The last two decades have seen dramatic developments in the management of rheumatic and musculoskeletal diseases (RMDs) mainly due to improvements in the diagnostic techniques, treatment strategies, and outcome measurement. Patient care has shifted from a mainly in-patient to outpatient model, where the patients self-manage some aspects of their disease and have access to support from a diverse group of health professionals forming the multidisciplinary team (MDT). This model of care is considered to represent the best clinical practice and is recommended by the current treatment guidelines for inflammatory arthritis (IA) [1,2,3] and other long-term conditions [4,5,6].

MDT working can be defined as members of different health care professions with specialised skills and expertise working together to support people with complex care needs [7]. In rheumatology services, the composition of the MDT would normally include a rheumatologist (a consultant and/or a specialist registrar), a specialist nurse, a physiotherapist, an occupational therapist, and a podiatrist [3, 6, 8]. However, there is a lack of consensus about the optimal configuration of the MDT in rheumatology services.

A recent meta-review investigating the effectiveness of MDT care in other long-term conditions (CHF, Diabetes, COPD, and asthma) demonstrated benefits in clinical, functional, and patient-centred outcomes [9]. While some aspects of patient outcomes reported in the meta-review are important in rheumatology (improved function, quality of life, satisfaction with care, adherence to therapy, reduced readmissions, and mortality), the effectiveness of MDT working in rheumatology is unclear. Whilst there is evidence to support the effectiveness of single disciplines in the management of specific patient groups [10,11,12], a systematic review of effectiveness of MDT care found limited evidence on disability, disease activity, or quality of life in people with rheumatoid arthritis (RA) [13]. The coordination of MDT care seems to be the key to its effectiveness [14]. Teams can be said to work at an ‘interdisciplinary’ level if working in a highly coordinated way with all team members working towards shared goals [14]. However, in the United Kingdom (UK), the composition of MDT in rheumatology is unknown and understanding the composition is important if interdisciplinary care is to be achieved.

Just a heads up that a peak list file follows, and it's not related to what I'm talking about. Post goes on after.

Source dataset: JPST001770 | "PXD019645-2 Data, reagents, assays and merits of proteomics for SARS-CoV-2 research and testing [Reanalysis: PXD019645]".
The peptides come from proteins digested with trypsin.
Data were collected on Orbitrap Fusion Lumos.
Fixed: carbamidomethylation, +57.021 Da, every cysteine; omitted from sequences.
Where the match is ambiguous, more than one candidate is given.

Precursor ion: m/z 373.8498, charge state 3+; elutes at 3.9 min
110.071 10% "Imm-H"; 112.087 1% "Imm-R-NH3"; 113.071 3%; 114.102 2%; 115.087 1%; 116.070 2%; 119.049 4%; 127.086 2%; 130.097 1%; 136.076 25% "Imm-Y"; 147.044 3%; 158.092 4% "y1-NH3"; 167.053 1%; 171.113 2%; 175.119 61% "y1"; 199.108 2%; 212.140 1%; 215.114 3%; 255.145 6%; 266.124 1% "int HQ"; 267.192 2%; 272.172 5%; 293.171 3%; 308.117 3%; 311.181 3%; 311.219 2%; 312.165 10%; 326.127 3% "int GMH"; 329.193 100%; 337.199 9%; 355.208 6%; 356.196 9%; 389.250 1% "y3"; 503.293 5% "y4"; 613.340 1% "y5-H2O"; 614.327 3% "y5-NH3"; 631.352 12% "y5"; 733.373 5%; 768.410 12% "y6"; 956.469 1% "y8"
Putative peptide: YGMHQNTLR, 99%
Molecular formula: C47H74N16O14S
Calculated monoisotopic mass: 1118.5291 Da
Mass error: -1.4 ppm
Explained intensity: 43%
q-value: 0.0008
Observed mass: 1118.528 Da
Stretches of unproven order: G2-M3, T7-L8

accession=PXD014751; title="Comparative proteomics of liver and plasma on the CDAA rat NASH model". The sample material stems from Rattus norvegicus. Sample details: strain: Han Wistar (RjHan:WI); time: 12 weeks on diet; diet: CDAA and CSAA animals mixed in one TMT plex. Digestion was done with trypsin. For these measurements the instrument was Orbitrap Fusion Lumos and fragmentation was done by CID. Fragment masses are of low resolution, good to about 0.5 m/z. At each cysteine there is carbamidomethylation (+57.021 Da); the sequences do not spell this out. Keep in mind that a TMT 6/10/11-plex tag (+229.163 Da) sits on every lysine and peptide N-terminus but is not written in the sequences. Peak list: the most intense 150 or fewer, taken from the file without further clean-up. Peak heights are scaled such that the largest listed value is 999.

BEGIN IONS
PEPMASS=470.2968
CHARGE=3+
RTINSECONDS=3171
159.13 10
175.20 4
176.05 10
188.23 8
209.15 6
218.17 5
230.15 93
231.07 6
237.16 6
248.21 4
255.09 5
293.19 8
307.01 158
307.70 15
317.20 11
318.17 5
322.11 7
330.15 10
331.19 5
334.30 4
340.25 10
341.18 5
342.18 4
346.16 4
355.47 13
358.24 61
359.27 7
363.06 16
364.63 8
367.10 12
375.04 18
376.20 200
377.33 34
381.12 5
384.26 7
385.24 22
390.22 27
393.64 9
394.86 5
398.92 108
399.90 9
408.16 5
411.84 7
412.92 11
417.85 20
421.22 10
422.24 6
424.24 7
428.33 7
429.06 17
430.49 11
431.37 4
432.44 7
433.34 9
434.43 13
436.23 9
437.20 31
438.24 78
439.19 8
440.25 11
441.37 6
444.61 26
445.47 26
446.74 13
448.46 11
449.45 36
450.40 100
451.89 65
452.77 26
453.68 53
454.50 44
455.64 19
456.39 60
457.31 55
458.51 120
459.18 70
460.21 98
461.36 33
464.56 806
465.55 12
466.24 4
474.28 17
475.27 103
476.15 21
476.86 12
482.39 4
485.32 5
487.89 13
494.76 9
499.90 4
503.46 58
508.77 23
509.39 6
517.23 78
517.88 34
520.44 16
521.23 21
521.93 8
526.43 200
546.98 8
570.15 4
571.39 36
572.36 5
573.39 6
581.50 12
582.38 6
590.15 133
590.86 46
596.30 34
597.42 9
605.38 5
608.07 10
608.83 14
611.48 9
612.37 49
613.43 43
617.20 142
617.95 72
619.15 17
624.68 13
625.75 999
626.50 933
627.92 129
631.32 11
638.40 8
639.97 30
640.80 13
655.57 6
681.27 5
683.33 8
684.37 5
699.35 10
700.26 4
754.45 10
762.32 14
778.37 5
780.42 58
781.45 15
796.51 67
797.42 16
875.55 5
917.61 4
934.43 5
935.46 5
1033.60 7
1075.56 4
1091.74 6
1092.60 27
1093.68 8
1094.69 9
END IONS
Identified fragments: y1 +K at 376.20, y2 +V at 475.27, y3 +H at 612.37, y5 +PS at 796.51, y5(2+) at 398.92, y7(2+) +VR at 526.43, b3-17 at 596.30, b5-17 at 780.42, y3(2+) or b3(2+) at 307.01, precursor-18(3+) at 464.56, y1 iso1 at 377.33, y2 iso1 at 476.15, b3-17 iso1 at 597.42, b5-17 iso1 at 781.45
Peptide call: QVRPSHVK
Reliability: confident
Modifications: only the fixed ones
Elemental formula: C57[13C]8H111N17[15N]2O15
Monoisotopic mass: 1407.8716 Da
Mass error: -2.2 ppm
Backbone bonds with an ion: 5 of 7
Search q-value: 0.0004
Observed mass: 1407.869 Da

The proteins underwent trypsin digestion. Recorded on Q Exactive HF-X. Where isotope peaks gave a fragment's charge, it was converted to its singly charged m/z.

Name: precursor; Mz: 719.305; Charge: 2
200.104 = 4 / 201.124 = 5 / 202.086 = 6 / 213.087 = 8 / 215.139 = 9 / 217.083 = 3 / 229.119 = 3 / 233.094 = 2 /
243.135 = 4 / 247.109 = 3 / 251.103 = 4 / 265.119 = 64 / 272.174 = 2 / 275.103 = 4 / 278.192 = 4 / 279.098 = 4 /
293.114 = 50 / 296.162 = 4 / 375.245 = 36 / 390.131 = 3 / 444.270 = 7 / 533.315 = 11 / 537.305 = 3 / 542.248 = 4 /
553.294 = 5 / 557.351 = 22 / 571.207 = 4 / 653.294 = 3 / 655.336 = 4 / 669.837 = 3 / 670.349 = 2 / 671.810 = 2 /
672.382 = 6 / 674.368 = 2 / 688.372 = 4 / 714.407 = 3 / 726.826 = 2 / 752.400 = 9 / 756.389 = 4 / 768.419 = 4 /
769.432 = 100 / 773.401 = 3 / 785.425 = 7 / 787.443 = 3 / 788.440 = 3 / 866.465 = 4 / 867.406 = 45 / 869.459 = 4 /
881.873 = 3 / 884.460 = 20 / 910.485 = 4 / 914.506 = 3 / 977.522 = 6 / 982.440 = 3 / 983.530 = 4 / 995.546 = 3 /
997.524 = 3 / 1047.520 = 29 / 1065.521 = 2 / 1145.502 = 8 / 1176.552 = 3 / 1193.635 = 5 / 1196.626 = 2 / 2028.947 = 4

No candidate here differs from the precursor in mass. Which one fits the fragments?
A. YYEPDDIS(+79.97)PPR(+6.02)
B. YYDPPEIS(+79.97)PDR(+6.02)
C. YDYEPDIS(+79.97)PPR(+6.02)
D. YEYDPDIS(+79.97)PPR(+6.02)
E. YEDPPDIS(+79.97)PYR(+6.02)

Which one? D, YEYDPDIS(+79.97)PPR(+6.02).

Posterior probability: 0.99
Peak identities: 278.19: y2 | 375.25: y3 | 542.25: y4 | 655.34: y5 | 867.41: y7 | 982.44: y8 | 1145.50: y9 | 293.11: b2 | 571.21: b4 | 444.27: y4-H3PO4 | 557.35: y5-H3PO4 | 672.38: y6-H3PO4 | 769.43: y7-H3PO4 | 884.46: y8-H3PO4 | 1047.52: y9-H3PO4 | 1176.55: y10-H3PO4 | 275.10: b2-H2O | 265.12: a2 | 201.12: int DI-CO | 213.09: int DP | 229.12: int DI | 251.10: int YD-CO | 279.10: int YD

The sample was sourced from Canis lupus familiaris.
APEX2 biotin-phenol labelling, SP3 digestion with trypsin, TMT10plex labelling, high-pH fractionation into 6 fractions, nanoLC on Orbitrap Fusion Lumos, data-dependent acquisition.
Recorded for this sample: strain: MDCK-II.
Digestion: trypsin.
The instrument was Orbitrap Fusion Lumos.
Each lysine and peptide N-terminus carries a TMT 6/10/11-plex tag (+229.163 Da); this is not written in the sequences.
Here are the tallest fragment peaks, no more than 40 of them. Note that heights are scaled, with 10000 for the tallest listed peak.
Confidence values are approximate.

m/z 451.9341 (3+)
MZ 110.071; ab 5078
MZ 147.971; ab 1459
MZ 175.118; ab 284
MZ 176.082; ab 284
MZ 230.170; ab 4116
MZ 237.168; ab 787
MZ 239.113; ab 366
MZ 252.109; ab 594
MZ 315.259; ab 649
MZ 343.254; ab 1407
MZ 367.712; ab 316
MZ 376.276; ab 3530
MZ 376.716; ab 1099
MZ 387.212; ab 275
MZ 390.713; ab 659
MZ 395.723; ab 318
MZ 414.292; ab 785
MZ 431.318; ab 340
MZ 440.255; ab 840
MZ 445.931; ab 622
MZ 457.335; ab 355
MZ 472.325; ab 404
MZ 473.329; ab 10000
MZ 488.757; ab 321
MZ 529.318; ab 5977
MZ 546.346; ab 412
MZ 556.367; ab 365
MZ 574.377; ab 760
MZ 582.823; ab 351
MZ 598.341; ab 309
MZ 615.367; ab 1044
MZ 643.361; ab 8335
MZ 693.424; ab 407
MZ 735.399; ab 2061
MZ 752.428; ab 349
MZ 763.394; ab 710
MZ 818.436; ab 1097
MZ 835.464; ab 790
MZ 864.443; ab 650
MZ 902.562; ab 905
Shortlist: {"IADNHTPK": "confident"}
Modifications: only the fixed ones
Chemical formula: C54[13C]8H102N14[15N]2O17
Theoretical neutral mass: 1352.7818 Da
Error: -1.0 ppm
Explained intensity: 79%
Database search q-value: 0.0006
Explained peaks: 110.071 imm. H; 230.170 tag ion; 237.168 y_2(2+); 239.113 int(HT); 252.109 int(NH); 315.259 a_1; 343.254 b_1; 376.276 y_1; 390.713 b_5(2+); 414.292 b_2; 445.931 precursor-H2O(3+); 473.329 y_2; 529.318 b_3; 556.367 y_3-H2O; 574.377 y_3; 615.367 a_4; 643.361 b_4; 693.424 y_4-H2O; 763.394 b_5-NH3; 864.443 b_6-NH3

The British Society for Rheumatology (BSR) conducted two national audits [15, 16] to assess the services available to patients when referred to rheumatology units with suspected early inflammatory arthritis (IA). The audits were commissioned by the Healthcare Quality Improvement Partnership (HQIP) as part of the National Clinical Audit Programme. The first audit was conducted between February 2014 and January 2015 and the second one between February 2015 and January 2016. We carried out an analysis of the first audit data with additional data from the UK devolved nations, to study the composition of MDT within rheumatology departments in the UK.



This was a cross-sectional descriptive study conducted by survey in all rheumatology departments within the UK. In England, the survey was a part of a broader national audit for rheumatoid and early inflammatory arthritis, commissioned by HQIP [15]. As Scotland, Northern Ireland and the Channel Islands were not included in the HQIP audit, a separate but identical, service survey of all rheumatology departments was conducted. Ethical approval was not required, but access to the data was granted by HQIP and supported by the BSR Research Committee and British Health Professionals in Rheumatology (BHPR).

Development of the survey content

A project working group was convened to design the survey content. This comprised senior clinicians and academics from several UK institutions, representatives from partner organisations and patient groups, working collaboratively on behalf of the BSR and BHPR [15, 16]. The survey included organisation data regarding the specific inclusion of, or direct access to, a rheumatologist, a specialist nurse, a physiotherapist, a podiatrist, and an occupational therapist as part of the MDT, including detail of their whole time equivalent (WTE) availability.

Data collection